In the latest retreat by a leading figure in China’s booming tech sector, the chief executive of TikTok’s parent company has said he will step down to focus on long-term strategy, saying he prefers “reading and daydreaming” to the challenge of running a multinational firm.

Zhang Yiming, the 38-year-old boss of Bytedance, set out the reasons for the move in an unusually candid memo addressed to the company’s staff. “The truth is, I lack some of the skills that make an ideal manager,” he confessed.

The timing may simply be linked to the needs of his fast-growing company as it prepares for an initial public offering that is expected to value the group at between $250bn and $400bn. But it comes at a time of growing international suspicion about China’s activities abroad, and unpredictability in domestic politics.

Liang Rubo, with whom Zhang shared a dorm at Nankai University near Beijing before they co-founded Bytedance, will take the helm of the group, whose revenues doubled to $35bn last year. It was not immediately clear whether Zhang would stay on as chair after Thursday’s announcement.

Founded in 2012, Bytedance is China’s first truly global internet company, with 60,000 staff in 30 countries. The firm has a series of popular products including Douyin, the Chinese version of TikTok, the aggregation app Today’s Headlines and the productivity app Lark, which has cloud storage, chat and calendar functions.

Internationally, though, it is TikTok that has put Zhang in the limelight. The video app now has a global user base of more than 800 million, and in the last few years it has helped producers such as the lip-synching comedian Sarah Cooper and the dancer Charli D’Amelio find stardom.

The politics behind TikTok

Like his US counterparts Mark Zuckerberg and Steve Jobs, on whose personal styles many of China’s new wave of tech entrepreneurs have modelled themselves, Zhang’s global tech dream started small.

In a video tour of Bytedance’s first office in a residential neighbourhood in Beijing, he reflected on the company’s humble start. “The meeting room was only about 5 square metres,” Zhang recalled. “A new employee left after two days, probably because he thought we as a startup were way too small.”

But unlike their US peers, Chinese entrepreneurs often must devote significant time and energy to navigating sudden domestic regulatory changes. In the last few years as geopolitical tensions between China and the west have intensified, an increasing number of them – Zhang included – have been reluctantly caught in the middle.

Last year Donald Trump made a series of demands of Zhang’s TikTok over national security concerns, including calling for its US operations be sold to an American company. The firm has insisted it would never provide user data to the Chinese government.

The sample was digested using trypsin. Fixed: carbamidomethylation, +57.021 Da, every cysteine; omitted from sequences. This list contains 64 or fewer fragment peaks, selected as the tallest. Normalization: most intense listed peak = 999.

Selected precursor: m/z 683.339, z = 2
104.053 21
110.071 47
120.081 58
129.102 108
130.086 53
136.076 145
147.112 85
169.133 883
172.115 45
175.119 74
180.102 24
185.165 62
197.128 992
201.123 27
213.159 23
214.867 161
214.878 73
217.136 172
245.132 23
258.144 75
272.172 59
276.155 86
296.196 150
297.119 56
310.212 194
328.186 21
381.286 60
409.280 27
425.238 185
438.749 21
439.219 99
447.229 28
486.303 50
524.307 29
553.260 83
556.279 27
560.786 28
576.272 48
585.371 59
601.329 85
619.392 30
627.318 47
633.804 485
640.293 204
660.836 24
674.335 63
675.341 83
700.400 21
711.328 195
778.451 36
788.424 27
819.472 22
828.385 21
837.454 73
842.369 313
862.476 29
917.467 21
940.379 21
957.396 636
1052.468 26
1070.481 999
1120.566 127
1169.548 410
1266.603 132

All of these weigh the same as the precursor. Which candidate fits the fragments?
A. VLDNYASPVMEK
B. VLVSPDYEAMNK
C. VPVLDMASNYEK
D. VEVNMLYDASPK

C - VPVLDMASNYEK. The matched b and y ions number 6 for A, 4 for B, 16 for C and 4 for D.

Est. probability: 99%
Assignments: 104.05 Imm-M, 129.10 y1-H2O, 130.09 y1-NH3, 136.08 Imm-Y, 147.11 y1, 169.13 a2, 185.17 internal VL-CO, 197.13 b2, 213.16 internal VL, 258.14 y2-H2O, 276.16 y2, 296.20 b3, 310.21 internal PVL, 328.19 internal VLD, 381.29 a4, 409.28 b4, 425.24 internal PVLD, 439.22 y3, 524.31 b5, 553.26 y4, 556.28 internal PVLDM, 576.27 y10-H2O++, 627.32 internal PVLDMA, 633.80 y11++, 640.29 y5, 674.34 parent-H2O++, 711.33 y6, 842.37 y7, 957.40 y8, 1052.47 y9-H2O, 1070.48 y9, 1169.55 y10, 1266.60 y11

Even Zuckerberg, who once praised China’s vast market and expressed fondness for the country, has warned Washington of a perceived danger to American businesses.

In China, nationalists closely monitored Zhang’s every word. Some called him a traitor, a coward and an American apologist, and demanded he stand up to Trump. He wrote to his staff last year telling them to ignore the onslaught.

Zhang has for years had an uncomfortable relationship with Chinese authorities. In the spring of 2018, Bytedance was ordered to suspend Today’s Headlines, one of its most popular products. As is customary for Chinese public figures who are summoned by the regulators, Zhang made an official apology, admitting his company had taken “the wrong path”.

‘Red flag’ or normal practice?

Brock Silvers, the chief investment officer at Hong Kong-based Kaiyuan Capital, told the US TV network CNN: “Zhang was a young software engineer without significant business experience when he suddenly found himself running a massive company in rapidly shifting markets while operating in an extremely complex regulatory and political environment. Founders suddenly abandoning their celestial perches may well signal a significant red flag to public markets.”

Zhang’s resignation has inevitably led analysts to draw comparisons to Alibaba’s high-profile founder, Jack Ma, whose fintech firm Ant Group bowed to political pressure and suspended its IPO last year. Once a towering figure, Ma has hardly been seen in public since he criticised China’s powerful state regulators and banks in a speech in Shanghai in October last year.

Also last year another Chinese internet rising star, Colin Huang, the founder of the e-commerce platform Pinduoduo, stepped down from his CEO job. Eight months later he relinquished his chairmanship of the company. Pinduoduo said Huang wanted to “pursue research in the food and life sciences”.

Duncan Clark, a veteran China tech investor and author of a book on Alibaba, said: “It is a very dynamic time in China. Nothing is set in stone for big tech. Regulators are becoming more assertive in their approach. For entrepreneurs like Zhang Yiming, humility and low profile seem to be a key strategy.”

Clark believes handing the reins to a top manager pre-IPO also makes sound business sense. There are plenty of precedents in Silicon Valley. Google’s founders Larry Page and Sergey Brin relied on Eric Schmidt to turn their search engine into an advertising powerhouse, and Jobs had Tim Cook to build his international supply chain at Apple.

But the political undercurrents cannot be ignored. Last month Bytedance was among 34 tech companies summoned by regulators and told to undergo “complete rectification” and to “heed the warning” of Alibaba.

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